They made camp at the edge of the woods, having decided – not without some reluctance – that whatever threat awaited them inside was better dealt with in daylight, after a good night’s sleep.
“Take the buckets and fetch us some water,” Arthur ordered Merlin, swinging down from his saddle. “Gareth, Gaheris, go find some firewood. The rest of us will lay out the bedrolls and prepare the meat.”
There was a stream not far away; Merlin could hear it burbling through the trees. He picked up the buckets and headed in that direction, picking his way carefully through the tangled undergrowth. Several times he almost tripped over his own feet; he wished he dared summon a mage-light for guidance, but with Arthur and his knights only a few feet away it was too much of a risk. The last thing he needed was for one of them to come and investigate.
At last, he stumbled upon a game trail leading down to the bank. The trees were thinner there, giving way to a grassy slope some distance from the water’s edge, and in the fading light Merlin could just make out the twisting path of the brook where it cut its way between the rocky banks.
There was already someone standing by the river.
She was tall for a woman, wearing a delicately embroidered white gown that clung to the outline of her slender body. Her hair was long, a rippling golden curtain that fell to her waist, her skin the colour of pale milk. She had been crouching beside the water, where she appeared to have been washing something; when she turned her face towards him, it was obvious that she had been crying.
“Er, hello,” Merlin said, when he had recovered from his shock. “Are you all right?”
“My son is dead,” the woman answered, her voice hollow. “I am washing the clothes that he will wear to his grave.”
“I’m so sorry.” Stepping closer, Merlin crouched down on the bank beside her, dropping the buckets into the mud. “Here, let me help you.”
She allowed him to take the shirt from her hands. It was a fine garment, expertly made, and roughly similar in size to the ones that Arthur usually wore. Merlin frowned. The fabric was too rich for a poor village family, and besides, he would have thought the woman too young to have a grown-up son.
“How did he die?” he asked, turning towards her. She was seated on a rock by the side of the stream now, though he couldn't recall seeing her move. Her dark eyes held such an aching sorrow that the expression almost stole his breath, and there was something oddly familiar about her, though Merlin was certain he would have remembered if he had seen her before. “Your son. Was he sick?”
“He will fall in battle,” she said, and the hair on the back of Merlin’s neck prickled sharply at the change in tense. “All that he could have been will be lost.”
“I don’t understand. I thought you said he was dead.”
“He is.” She got gracefully to her feet, and bent to press a chaste kiss to his cheek. The brush of her lips was like ice. “You are kind, Emrys. There are not many would have offered to wash the grave-clothes of a dead man. But you cannot save him.”
A chill spread through Merlin’s veins, starting from the point where her lips had touched him, but before he could demand answers the woman disappeared. The shirt Merlin had been clutching vanished too, dissolving into dust and slipping through his hands like air.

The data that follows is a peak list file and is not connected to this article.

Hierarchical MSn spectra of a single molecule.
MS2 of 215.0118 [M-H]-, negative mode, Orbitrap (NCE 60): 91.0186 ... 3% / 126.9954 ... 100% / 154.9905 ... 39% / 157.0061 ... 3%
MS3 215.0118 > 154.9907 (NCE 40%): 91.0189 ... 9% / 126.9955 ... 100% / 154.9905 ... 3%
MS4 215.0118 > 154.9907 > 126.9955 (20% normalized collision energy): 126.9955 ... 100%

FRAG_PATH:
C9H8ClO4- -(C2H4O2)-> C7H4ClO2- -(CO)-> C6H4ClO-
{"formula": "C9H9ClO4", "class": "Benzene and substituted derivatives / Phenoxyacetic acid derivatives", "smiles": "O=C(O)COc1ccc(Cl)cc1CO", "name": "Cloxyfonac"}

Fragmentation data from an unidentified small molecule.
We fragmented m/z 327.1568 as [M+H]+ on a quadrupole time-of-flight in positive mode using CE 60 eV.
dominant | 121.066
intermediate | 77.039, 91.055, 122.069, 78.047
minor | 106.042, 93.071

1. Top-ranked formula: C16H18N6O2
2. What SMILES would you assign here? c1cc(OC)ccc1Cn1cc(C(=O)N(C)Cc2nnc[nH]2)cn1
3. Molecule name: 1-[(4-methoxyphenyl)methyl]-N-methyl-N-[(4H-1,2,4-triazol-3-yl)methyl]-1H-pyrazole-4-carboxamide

He was alone.
Arthur looked up when Merlin stumbled back into camp, his brows drawing together immediately when he saw that Merlin wasn’t carrying any water.
“Really, Merlin, you’re one of the worst servants I’ve ever— ” He stopped, peering into Merlin’s face. “Are you all right? You’re white as a sheet.”
“I…” Merlin opened his mouth to explain, but found he didn’t know what to say. His gaze caught on Arthur’s face in the firelight: the straight, autocratic brows, the fine golden hair. He wasn’t wearing a white shirt, but the resemblance was unmistakeable. “I’m not exactly sure. There was…I saw…”
He trailed off. He couldn’t exactly confess to having seen the prince’s mother down by the stream; at best, Arthur would think him mad, at worst, he’d suspect sorcery. But if it had truly been Queen Ygraine who had appeared to him, then Arthur could be in danger. Surely it was Merlin's duty to warn him if he could?
The prince raised his eyebrows expectantly, clearly impatient. “You saw…?” he prompted, when Merlin didn’t speak. Merlin swallowed.
“I thought…I thought I saw a bear,” he said lamely, feeling like a coward. Arthur stared at him incredulously for a moment, then broke into a loud laugh and clapped his hand on Merlin's shoulder.
“Don’t be ridiculous,” he said, shaking his head. “It was probably your own shadow. Honestly, you’re as jumpy as a feral cat, sometimes.”
Merlin smiled weakly, unable to help glancing over his shoulder towards the stream. A cold breeze was blowing through the campsite: it might have been his imagination, but he thought he could hear the sound of a woman crying.
“You know me, sire,” he said, shivering a little. “Always jumping at shadows.”
Arthur cut a sidelong glance at him, then, sharp and assessing, and for a moment Merlin wondered if he could hear it too.
“Bors, go down to the stream and get that water, will you?” Arthur said, tugging Merlin closer to the fire. “I trust you, at least, won’t be frightened off by imaginary wildlife.”
Merlin watched him go, curling up next to Arthur as Gareth handed him some meat. If he pressed a little closer to the prince than was strictly necessary, well. It was a cold night, and he knew none of the others would blame him.